It’s still getting more expensive to buy a home in the San Francisco Bay Area, and those continually rising costs are depressing home sales in the area to levels not seen since the housing crisis.
According to a new report from PropertyRadar, there were 46,650 homes sold in the Bay Area during the first nine months of 2016, which represents the fewest number of homes sold during that time period since 2008.
PropertyRadar’s report showed that Bay Area home sales fell 10.3% from last year, when 52,001 homes were sold during the first nine months of the year.
Experiencing an even sharper decline was the number of distressed properties sold in the Bay Area.
According to PropertyRadar’s report, distressed property sales fell 35.7% from 2016 to 2015, to the lowest level since 2001.
Conversely, non-distressed property sales fell 7.1% on a year-over-year basis. But it should be noted that as a percentage of total sales, distressed property sales accounted for only 7.9% of total sales, compared to 11.1% in 2015 and a high of 56.3% in 2009.
“The 35.7% decline in distressed property sales drove the overall decline in Bay Area sales to its lowest level since 2001,” said Madeline Schnapp, director of Economic Research for PropertyRadar.
“For several years now, the affordability of distressed properties contributed significantly to overall sales,” Schnapp added. “Distressed property inventory has declined to the point it’s now a drag on overall sales. Bay Area sales will likely remain relatively flat until new, attractively priced, inventory arrives on the scene.”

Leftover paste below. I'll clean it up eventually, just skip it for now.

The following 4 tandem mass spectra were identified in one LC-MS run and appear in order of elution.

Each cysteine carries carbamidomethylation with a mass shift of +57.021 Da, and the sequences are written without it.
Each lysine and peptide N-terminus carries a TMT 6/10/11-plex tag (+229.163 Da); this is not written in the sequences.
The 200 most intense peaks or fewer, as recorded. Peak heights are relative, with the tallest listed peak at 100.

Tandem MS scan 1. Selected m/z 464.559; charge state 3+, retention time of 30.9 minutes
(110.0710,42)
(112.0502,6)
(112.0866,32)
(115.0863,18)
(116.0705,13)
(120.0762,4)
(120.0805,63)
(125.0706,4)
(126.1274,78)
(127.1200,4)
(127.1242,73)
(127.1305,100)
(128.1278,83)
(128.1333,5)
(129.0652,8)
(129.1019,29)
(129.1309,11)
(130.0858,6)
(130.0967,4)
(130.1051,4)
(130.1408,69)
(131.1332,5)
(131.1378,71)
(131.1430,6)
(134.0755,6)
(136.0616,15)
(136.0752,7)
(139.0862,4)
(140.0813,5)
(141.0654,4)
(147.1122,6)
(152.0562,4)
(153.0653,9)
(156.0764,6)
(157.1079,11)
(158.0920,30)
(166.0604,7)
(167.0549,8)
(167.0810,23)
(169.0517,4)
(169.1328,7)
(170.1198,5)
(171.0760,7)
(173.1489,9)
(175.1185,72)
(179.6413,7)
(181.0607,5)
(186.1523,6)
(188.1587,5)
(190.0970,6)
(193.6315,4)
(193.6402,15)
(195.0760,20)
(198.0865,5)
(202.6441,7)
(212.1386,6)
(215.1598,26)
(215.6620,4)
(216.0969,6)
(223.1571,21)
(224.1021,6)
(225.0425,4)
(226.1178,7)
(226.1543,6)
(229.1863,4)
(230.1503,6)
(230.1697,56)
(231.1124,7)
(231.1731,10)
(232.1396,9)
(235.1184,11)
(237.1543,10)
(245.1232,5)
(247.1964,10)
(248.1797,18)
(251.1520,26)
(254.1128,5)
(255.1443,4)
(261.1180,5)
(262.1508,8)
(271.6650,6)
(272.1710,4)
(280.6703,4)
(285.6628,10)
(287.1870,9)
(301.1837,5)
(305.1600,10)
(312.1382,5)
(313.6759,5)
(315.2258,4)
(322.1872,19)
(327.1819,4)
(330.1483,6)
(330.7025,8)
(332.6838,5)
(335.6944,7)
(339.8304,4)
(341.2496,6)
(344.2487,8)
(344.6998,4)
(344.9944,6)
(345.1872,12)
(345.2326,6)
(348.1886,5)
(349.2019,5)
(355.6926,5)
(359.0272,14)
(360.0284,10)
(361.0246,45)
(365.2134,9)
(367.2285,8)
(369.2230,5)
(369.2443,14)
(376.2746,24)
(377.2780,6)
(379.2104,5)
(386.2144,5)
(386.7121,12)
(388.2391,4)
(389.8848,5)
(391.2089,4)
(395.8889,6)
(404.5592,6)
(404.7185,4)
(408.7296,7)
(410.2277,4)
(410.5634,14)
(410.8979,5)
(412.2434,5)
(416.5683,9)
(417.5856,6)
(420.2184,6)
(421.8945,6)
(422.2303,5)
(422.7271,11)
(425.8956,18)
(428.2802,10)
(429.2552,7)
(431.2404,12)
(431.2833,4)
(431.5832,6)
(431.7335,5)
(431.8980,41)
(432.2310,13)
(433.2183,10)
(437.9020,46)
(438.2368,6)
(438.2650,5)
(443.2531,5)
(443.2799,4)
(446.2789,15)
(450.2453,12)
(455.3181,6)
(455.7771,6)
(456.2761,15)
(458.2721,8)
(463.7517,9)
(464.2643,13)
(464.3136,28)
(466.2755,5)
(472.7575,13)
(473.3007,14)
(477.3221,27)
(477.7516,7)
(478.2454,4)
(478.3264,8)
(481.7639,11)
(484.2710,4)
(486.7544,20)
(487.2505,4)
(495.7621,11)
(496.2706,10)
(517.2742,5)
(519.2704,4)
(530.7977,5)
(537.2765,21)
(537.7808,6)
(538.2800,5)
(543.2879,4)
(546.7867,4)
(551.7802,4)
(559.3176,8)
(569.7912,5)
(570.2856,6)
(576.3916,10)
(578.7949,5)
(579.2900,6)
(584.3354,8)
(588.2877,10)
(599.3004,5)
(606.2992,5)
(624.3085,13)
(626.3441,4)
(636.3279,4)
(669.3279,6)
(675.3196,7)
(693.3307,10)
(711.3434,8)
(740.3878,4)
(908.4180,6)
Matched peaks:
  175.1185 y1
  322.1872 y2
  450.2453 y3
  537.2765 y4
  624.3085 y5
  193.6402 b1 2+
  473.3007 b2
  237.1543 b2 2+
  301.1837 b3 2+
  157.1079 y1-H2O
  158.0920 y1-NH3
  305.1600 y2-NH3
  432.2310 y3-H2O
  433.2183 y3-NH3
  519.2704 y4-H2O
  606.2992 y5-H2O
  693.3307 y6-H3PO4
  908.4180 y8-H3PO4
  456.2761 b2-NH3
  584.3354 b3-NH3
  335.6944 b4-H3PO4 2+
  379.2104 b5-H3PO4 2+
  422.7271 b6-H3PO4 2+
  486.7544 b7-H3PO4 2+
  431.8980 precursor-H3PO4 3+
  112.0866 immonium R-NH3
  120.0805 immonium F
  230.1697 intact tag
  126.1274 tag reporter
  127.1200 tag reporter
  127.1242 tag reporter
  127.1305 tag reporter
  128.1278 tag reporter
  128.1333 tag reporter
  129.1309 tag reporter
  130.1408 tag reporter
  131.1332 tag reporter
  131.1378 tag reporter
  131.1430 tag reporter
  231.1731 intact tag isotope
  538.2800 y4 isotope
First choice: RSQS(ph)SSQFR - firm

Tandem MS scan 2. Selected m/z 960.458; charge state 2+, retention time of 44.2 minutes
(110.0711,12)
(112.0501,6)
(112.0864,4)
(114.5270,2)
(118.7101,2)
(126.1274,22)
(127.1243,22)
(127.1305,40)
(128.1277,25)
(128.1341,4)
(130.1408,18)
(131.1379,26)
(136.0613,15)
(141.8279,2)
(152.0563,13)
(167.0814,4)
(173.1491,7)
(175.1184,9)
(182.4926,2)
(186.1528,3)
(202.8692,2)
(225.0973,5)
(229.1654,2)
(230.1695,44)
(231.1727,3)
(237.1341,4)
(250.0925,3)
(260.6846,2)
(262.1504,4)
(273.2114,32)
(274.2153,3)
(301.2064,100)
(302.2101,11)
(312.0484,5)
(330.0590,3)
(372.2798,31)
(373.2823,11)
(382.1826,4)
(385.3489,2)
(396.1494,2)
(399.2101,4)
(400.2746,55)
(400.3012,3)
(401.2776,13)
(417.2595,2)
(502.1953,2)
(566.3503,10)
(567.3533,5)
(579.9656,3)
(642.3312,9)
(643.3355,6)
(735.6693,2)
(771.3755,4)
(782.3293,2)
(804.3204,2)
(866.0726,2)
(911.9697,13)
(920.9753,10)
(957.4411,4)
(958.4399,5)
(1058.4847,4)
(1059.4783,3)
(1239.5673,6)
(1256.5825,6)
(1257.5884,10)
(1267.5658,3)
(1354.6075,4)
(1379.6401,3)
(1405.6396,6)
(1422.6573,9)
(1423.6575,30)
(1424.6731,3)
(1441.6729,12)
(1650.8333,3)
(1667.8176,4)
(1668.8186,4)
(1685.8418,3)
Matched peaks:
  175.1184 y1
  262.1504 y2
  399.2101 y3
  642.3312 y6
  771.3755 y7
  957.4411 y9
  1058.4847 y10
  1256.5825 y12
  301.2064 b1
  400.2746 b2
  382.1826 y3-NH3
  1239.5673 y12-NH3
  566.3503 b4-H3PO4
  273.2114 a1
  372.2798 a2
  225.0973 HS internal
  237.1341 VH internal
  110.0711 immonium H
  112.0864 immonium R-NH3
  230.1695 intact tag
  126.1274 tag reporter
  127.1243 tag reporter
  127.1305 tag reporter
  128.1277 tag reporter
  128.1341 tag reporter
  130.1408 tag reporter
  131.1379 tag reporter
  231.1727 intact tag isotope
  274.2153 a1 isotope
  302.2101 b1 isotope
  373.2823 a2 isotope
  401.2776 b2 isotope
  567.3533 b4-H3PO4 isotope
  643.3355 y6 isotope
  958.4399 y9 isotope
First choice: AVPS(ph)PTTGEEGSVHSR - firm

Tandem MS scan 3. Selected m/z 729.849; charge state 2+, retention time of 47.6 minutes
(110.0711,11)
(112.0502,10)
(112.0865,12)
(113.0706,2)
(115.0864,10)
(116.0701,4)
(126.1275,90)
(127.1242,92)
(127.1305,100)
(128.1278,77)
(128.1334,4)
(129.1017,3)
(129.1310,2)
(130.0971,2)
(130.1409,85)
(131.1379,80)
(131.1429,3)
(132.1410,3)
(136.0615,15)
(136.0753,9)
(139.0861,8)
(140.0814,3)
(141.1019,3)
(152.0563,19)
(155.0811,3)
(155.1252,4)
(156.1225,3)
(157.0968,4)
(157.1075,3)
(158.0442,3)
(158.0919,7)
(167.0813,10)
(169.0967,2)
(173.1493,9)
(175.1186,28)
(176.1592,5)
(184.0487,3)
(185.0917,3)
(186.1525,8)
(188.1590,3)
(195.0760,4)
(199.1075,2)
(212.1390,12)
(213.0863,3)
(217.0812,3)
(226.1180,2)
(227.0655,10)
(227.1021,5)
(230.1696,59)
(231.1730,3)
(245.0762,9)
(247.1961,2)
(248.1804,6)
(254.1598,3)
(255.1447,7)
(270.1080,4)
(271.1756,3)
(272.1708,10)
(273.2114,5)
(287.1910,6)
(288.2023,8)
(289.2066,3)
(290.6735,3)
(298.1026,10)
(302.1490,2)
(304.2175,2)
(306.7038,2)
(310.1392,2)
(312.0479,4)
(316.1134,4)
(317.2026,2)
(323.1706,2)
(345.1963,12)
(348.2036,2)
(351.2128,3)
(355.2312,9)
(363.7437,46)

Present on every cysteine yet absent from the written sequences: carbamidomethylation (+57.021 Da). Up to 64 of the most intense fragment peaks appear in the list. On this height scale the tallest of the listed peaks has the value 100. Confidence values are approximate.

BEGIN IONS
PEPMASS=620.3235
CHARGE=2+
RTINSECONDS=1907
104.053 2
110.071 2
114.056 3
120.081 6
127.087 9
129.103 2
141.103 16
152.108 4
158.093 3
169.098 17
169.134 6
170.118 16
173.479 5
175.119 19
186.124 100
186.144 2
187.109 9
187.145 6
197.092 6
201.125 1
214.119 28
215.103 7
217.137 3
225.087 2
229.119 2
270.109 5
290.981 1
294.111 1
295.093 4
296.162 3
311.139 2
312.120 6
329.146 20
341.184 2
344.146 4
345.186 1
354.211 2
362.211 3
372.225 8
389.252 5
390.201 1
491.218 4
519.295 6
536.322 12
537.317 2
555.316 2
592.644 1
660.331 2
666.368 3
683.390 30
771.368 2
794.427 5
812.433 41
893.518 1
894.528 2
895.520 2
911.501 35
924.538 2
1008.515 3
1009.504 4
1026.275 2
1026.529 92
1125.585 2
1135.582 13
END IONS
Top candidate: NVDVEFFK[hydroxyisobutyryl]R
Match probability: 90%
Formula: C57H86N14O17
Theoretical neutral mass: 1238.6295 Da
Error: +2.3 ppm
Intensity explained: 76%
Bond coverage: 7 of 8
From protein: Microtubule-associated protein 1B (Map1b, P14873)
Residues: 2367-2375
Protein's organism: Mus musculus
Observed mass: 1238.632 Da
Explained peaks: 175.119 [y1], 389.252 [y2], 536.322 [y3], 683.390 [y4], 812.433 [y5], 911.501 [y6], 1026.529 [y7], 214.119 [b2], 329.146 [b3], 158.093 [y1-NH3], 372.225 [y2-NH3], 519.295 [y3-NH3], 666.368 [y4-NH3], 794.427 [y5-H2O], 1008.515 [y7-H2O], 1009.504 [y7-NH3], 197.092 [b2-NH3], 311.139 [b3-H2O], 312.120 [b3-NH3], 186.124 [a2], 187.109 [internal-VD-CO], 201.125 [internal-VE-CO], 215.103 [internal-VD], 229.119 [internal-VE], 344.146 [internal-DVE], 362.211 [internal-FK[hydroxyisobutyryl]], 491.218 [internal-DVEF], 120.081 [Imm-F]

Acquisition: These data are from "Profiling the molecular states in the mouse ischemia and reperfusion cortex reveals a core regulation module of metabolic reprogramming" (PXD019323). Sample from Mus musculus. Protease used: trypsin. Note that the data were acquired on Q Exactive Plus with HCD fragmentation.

According to PropertyRadar’s report, home sales in all six counties that make up the Bay Area (Alameda, Contra Costa, Marin, San Francisco, San Mateo, and Santa Clara) fell from 2015 to 2016, with Marin and San Francisco counties falling the most, at 15% and 13% respectively.
Broken down by sales prices, much of the decline in home sales comes from the lower priced homes, although considering the market, lower priced is a relative term.
According to PropertyRadar’s data, the number of homes sold priced from $0 to $500,000 fell by nearly 27% from 2015 to 2016. Homes priced from $500,000 to $750,000 fell by just shy of 9%.
Homes priced from $750,000 to $1 million fell by just 3.6%, while homes priced above $1 million actually rose, albeit by only 0.4%.
“The outsized decline in distressed property sales combined with the rapid increase in prices and the lack of buyers that qualify for higher priced homes is reflected in the 26.7% decline in the sales of lower priced homes,” Schnapp said. “Income growth in the Bay Area has not kept up with rapidly rising home prices shutting out a significant percentage of would-be buyers.”
PropertyRadar’s report notes that the Bay Area September median home price increased 2% from a year earlier, but several of the counties that make up the Bay Area saw increases of much more than that.
In Marin County, prices rose by 14.8% over last year, climbing from $990,000 to $1,137,000. San Francisco County rose by 9.3%, from $1,080,000 last year to $1,180,000 this year.
“The persistent trend of sluggish sales amidst rising prices has been the story for over a year now,” Schnapp said. “Restrictive zoning and burdensome building regulations that limit construction have made adding new inventory difficult. That being said, apartment and condo development in San Francisco is on the rise and new inventory is expected to arrive in 2017.”